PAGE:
The first African-American reporter ever to receive press credentials to cover the White House, Alice Allison Dunnigan, will be honored with a statue at the Newseum in Washington D.C., a museum that is dedicated to honoring the role a free press plays in American democracy. Dunnigan become nationally famous in the 1940s after she became the first African-American reporter to cover a presidential campaign during Harry Truman’s 1948 “whistle-stop train tour.” Before her death in 1983, she headed The Associated Negro Press for 14 years, wrote stories for 112 African-American newspapers nationally, and become the first black woman to obtain credentials to cover Congress, the Supreme Court, and the State Department.
“Throughout Dunnigan’s career, she battled the rampant racism and sexism that dominated the mostly white and male professions of journalism and politics,” the Newseum said in a statement announcing the news. “She once famously stated, ‘Race and sex were twin strikes against me. I’m not sure which was the hardest to break down.’”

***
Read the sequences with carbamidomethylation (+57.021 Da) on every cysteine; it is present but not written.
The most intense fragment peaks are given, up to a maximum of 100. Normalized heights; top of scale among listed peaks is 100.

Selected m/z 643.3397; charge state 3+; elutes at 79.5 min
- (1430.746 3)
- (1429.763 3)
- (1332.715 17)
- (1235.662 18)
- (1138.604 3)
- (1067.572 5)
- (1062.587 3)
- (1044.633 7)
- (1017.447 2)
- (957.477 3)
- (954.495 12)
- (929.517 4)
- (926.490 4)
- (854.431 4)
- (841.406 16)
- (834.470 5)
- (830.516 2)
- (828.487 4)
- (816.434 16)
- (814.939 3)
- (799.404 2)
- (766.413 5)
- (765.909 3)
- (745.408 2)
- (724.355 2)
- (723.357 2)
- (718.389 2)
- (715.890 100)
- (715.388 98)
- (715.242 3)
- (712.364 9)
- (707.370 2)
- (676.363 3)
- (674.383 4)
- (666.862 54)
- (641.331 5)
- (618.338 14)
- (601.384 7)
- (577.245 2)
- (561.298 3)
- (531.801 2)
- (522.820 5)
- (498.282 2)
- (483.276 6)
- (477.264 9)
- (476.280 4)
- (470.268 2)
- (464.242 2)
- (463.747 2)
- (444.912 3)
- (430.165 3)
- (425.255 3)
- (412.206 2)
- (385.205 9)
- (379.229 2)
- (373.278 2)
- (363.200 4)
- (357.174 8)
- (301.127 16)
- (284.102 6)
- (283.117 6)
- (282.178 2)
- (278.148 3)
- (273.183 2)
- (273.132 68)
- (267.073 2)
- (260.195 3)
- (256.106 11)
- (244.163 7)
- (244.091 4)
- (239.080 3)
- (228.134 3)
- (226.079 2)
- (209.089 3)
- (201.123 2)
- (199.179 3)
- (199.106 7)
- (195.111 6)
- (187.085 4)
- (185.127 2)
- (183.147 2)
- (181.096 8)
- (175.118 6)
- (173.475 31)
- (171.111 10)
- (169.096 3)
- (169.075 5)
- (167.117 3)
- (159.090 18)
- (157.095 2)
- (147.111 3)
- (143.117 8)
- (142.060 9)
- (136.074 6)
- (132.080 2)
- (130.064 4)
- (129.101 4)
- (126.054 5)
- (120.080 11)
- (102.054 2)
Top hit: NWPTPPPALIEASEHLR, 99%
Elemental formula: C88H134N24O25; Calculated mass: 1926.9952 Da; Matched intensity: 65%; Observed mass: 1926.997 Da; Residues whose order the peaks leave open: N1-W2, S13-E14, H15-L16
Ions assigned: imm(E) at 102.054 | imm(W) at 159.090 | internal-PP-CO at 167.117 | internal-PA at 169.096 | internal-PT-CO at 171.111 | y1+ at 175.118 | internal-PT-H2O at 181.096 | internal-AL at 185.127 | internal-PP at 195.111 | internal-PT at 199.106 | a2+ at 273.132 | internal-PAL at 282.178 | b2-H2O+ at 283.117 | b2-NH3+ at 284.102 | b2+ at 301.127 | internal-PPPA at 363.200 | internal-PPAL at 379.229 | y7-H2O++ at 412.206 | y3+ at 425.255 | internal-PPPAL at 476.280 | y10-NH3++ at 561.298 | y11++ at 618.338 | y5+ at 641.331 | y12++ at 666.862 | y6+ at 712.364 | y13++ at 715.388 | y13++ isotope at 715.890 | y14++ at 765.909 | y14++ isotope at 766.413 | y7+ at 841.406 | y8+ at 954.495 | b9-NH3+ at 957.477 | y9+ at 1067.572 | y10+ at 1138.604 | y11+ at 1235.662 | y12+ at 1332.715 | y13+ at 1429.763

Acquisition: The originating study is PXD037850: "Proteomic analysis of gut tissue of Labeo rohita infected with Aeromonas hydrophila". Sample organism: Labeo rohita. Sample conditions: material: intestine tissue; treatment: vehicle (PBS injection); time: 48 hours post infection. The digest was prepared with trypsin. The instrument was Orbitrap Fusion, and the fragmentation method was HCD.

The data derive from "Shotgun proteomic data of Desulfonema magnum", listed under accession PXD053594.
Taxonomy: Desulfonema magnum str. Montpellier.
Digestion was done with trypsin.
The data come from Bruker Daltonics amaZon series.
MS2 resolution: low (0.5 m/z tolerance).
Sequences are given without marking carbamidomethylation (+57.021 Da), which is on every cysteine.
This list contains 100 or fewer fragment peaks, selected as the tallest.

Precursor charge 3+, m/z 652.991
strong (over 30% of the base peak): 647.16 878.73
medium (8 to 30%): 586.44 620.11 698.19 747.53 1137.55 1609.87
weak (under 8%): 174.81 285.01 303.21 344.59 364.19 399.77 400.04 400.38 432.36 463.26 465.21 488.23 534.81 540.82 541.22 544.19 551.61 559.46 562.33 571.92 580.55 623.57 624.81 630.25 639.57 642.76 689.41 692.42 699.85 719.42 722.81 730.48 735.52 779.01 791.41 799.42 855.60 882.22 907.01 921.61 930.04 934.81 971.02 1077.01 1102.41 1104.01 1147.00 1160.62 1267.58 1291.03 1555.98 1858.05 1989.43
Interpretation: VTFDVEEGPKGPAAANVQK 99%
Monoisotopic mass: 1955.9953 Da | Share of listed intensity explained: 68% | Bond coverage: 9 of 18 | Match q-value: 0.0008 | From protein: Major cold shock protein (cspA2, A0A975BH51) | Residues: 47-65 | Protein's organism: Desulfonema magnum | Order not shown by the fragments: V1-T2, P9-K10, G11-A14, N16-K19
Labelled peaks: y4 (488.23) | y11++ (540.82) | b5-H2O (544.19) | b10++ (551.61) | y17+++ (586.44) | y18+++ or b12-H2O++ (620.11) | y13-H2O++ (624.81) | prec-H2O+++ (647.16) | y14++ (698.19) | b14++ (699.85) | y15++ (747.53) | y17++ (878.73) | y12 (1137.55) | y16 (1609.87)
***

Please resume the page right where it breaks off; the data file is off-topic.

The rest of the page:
The statue of Dunnigan, which was crafted by sculptor Amanda Matthews, will be on display in the Newseum from September 21 through December 16 before being permanently installed in the reporter’s hometown of Russellville, Kentucky, as part of a park dedicated to the civil rights movement. In recent days, the Newseum itself has been the subject of controversy — not because of the statue of Dunnigan, but for selling Donald Trump-themed merchandise that includes “fake news” shirts. According to critics, the message underlying the shirts runs contrary to the museum’s stated mission of honoring the role of the free press.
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